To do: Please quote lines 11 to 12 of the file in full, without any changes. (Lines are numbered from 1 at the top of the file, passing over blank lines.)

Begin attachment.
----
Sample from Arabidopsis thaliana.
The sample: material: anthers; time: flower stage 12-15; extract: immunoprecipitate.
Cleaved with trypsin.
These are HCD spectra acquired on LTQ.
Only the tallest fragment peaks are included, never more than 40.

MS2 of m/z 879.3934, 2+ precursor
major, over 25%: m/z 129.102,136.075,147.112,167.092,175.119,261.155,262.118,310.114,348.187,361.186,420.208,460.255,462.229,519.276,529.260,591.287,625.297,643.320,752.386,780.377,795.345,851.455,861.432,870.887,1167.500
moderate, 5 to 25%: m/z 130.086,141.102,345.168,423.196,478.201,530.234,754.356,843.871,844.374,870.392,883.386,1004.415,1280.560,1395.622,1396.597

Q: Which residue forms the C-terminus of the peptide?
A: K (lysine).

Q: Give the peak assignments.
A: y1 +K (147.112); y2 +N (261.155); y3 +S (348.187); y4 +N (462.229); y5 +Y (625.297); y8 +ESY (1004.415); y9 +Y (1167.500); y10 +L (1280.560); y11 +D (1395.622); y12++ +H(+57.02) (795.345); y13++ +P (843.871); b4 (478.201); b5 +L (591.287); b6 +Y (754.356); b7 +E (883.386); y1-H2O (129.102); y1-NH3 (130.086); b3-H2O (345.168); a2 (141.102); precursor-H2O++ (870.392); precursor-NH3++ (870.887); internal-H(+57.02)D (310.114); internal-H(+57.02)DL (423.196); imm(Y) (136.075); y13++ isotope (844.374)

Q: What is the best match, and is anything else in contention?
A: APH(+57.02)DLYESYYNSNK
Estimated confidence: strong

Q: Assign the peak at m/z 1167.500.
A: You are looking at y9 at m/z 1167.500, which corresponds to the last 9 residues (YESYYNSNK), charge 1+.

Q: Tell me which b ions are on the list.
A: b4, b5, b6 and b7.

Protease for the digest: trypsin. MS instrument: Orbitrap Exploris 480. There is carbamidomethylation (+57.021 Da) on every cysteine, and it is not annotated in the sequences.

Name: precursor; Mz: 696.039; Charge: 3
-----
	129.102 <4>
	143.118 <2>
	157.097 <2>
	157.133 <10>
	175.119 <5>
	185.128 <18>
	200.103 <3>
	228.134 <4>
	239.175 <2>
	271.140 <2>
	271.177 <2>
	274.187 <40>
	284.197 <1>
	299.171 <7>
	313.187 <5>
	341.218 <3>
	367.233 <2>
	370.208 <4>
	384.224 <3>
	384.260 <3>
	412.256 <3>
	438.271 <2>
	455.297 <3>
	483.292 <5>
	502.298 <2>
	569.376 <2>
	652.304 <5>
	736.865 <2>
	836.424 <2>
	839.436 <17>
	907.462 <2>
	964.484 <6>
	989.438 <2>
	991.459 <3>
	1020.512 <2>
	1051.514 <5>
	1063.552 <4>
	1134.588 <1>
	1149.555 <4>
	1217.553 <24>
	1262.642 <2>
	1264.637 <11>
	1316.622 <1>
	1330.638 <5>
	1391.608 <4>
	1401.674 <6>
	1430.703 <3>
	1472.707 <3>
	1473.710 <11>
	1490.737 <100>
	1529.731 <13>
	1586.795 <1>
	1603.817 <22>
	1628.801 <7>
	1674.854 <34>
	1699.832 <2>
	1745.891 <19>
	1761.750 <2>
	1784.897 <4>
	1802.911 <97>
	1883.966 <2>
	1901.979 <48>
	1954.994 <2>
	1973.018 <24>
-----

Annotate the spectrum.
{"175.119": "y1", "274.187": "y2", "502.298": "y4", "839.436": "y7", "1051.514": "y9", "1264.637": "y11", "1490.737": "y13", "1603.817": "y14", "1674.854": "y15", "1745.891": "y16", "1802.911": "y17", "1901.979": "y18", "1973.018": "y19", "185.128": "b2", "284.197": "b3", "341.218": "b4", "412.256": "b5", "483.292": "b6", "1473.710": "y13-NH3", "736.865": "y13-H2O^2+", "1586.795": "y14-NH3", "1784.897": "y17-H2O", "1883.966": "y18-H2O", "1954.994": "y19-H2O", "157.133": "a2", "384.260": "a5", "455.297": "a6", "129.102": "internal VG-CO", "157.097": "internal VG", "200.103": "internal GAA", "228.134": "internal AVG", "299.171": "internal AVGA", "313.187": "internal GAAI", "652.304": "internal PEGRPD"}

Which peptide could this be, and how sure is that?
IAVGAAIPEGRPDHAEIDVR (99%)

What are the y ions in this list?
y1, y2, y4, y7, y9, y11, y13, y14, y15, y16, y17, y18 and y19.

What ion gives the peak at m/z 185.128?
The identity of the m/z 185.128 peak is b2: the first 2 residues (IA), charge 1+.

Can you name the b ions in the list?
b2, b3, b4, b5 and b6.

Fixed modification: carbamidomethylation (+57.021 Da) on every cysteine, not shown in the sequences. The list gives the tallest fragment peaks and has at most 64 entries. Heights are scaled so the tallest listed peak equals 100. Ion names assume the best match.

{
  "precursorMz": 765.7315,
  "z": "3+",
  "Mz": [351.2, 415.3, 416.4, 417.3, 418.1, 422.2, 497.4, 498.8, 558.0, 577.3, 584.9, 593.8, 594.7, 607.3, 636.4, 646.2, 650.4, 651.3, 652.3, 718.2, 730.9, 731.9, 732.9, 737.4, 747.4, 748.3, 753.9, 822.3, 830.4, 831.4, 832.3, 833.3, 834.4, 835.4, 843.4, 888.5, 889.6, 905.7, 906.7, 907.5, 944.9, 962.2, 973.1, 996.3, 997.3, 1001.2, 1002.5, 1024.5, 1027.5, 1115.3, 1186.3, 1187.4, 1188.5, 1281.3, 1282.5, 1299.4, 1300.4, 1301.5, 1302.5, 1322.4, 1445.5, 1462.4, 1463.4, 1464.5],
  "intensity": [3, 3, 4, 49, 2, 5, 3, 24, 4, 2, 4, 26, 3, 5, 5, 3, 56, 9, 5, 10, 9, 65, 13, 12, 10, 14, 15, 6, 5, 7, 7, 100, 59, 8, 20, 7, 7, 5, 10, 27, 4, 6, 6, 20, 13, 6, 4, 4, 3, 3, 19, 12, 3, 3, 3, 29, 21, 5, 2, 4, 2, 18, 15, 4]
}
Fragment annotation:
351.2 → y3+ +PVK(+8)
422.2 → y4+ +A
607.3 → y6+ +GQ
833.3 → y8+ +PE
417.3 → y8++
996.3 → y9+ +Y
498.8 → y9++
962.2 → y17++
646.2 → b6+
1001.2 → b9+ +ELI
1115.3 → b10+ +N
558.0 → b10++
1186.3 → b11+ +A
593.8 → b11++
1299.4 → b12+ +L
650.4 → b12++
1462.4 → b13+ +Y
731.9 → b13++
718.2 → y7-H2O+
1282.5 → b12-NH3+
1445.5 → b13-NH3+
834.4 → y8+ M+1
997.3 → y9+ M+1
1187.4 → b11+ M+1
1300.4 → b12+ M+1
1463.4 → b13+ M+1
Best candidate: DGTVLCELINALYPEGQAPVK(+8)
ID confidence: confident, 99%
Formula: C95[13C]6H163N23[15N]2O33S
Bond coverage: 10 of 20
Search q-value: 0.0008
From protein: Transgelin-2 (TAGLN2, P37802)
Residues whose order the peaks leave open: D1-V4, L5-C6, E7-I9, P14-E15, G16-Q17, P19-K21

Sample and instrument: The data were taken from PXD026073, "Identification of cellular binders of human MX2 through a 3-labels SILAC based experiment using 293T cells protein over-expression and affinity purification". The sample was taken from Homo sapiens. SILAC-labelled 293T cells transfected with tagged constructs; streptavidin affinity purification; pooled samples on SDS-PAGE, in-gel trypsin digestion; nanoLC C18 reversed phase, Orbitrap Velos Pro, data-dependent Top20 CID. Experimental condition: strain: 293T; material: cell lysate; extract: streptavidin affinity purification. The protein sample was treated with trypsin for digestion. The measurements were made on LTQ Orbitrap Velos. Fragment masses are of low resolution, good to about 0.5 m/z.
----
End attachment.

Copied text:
Q: Give the peak assignments.
A: y1 +K (147.112); y2 +N (261.155); y3 +S (348.187); y4 +N (462.229); y5 +Y (625.297); y8 +ESY (1004.415); y9 +Y (1167.500); y10 +L (1280.560); y11 +D (1395.622); y12++ +H(+57.02) (795.345); y13++ +P (843.871); b4 (478.201); b5 +L (591.287); b6 +Y (754.356); b7 +E (883.386); y1-H2O (129.102); y1-NH3 (130.086); b3-H2O (345.168); a2 (141.102); precursor-H2O++ (870.392); precursor-NH3++ (870.887); internal-H(+57.02)D (310.114); internal-H(+57.02)DL (423.196); imm(Y) (136.075); y13++ isotope (844.374)